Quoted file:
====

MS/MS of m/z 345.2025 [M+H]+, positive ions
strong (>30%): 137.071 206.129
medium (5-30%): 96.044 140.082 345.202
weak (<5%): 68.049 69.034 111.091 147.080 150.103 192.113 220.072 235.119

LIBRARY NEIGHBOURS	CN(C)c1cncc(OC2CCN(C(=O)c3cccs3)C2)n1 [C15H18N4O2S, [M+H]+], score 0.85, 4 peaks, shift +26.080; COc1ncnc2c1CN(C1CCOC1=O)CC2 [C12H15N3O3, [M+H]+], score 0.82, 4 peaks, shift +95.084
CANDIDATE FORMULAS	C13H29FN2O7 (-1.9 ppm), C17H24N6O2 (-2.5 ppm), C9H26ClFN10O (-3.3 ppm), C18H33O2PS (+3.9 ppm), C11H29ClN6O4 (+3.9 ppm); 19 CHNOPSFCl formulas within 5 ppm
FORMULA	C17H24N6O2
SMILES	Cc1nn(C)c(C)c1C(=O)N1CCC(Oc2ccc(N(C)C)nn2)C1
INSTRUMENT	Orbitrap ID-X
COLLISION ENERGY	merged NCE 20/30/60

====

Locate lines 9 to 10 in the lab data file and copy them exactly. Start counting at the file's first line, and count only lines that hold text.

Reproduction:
INSTRUMENT	Orbitrap ID-X
COLLISION ENERGY	merged NCE 20/30/60